necessary for the Laser Safety Officer to appoint a deputy LSO, who
reports to the Laser Safety Officer on all laser safety matters. The
deputy LSO performs the duties of the Laser Safety Officer when that
person is absent. In some very large laser facilities, a laser safety
committee may be designated with members from each of the key organization
Other functions of the
Laser Safety Officer are to consult with design and develop staff for new
manufacturing procedures and equipment. In this way, safety considerations
can be addressed in the initial phases of new process development. By
involving the Laser Safety Officer at the early design and development
stages, safety requirements such as training, special protective
equipment, and special area design can be determined prior to the
introduction of new equipment into the work place.
The Laser Safety Officer
approves SOPs. The SOPs should be devised by those responsible for the
operation of the systems with the approval given by the LSO. It is
recommended that a written SOP be prepared for each laser system, and that
employees be required to sign a form stating that they have read and
understand the SOP. SOPs improve safety and eliminate uncertainty about
specific procedures. SOPs are especially valuable guides for new laser
Managers and Supervisors
It is the responsibility of
Appoint the Laser
Verify that all
appropriate controls are applied
Provide training to
all laser workers
It is the duty of managers
and supervisors to:
Maintain the names
and date of all persons trained and also inform the Laser Safety
Officer of training completions and requirements.
instructions and training materials on laser hazards and the
control of the hazards to all personnel working with lasers in
Not permit the
operation of lasers without adequate control of the hazards.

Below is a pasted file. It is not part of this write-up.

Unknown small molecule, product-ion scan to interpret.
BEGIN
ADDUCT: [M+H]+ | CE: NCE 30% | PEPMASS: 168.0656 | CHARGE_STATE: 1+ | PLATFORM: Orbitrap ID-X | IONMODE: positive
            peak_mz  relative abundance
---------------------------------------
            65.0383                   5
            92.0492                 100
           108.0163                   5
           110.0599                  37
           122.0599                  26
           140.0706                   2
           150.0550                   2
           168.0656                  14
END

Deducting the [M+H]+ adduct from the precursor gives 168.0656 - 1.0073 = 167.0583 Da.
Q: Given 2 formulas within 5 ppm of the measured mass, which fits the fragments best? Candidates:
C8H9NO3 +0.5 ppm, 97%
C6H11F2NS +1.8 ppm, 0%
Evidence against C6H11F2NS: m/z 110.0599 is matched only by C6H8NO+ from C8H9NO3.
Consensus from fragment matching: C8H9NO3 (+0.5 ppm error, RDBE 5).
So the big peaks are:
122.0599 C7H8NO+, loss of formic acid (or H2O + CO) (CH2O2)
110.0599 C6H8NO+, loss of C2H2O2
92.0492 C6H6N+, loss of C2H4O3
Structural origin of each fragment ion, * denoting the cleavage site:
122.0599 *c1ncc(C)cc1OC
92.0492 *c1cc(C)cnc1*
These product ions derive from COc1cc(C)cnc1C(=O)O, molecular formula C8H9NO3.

Work in conjunction
with the Laser Safety Officer regarding the qualifications of
Report any known or
suspected laser-related injury to the Laser Safety Officer.
Assist in obtaining
medical attention for those involved in a laser accident
system operation after consulting with the Laser Safety Officer.
meaningful SOPs have been prepared for the use of Class 3b and
Class 4 lasers (lower classes if deemed necessary by the Laser
Information on Laser Safety Officer duties
can be found in the following resources:
Standards Institute, American National Standard for the Safe
Use of Lasers: ANSI Z-136.1 (2000), Laser Institute of
America, Orlando, FL, 2000.
Robert J. Thomas,
Benjamin A. Rockwell, Wesley J. Marshall, Robert C. Aldrich,
Sheldon A. Zimmerman and R. James Rockwell, Jr., A procedure
for laser hazard classification under the Z136.1-2000 American
National Standard for the Safe Use of Lasers, J. of Laser
Appl., 14, N. 1, 57-66, Feb., 2002.
R. James Rockwell,
Jr., James F. Smith and Wm. J. Ertle, Playing it Safe with
Industrial Lasers, Photonics Spectra, Vol 29, No. 4,
pp:118-124, April, 1995
R. James Rockwell,
Jr., Laser Accidents: reviewing thirty years of incidents:
What are the concerns - old and new?, Journal of Laser
Applications, December, 1994
Rockwell, R. James,
Jr. and Moss, C.E., Optical Radiation Hazards of Laser
Welding Processes Part II: Carbon Dioxide Laser, The
Journal of The American Industrial Hygiene Association, Vol. 50,
No. 8, pp. 419-427, August, 1989.
DUTIES OF A LASER SAFETY OFFICER
- Laser operation
- Laser definitions
- Review of laser
- Eye and skin hazards of
direct and reflected beams
- Laser exposure criteria
- Hazard assessment (OD,
- Non-beam hazards:
electrical, fire, fumes, particles, etc.
|Laser Safety Standards
- Specific company laser
- ANSI Z136.1
- The Federal Laser Product
- OSHA laser regulations
- Applicable regional, state,
and local regulations
- Applicable international laser
- Reducing beam hazards
- Types/selection of eye
- Methods of electrical safety
- Methods for fume removal
- Methods to reduce fire hazards
- SOP for laser use
|Safety Methods and Procedures
- Beam alignment
- Barriers and other laser
- Beam measurements
- Laser system controls
- Laser area warning signs
- Entryway control options
- Control of unauthorized
- Training requirements for laser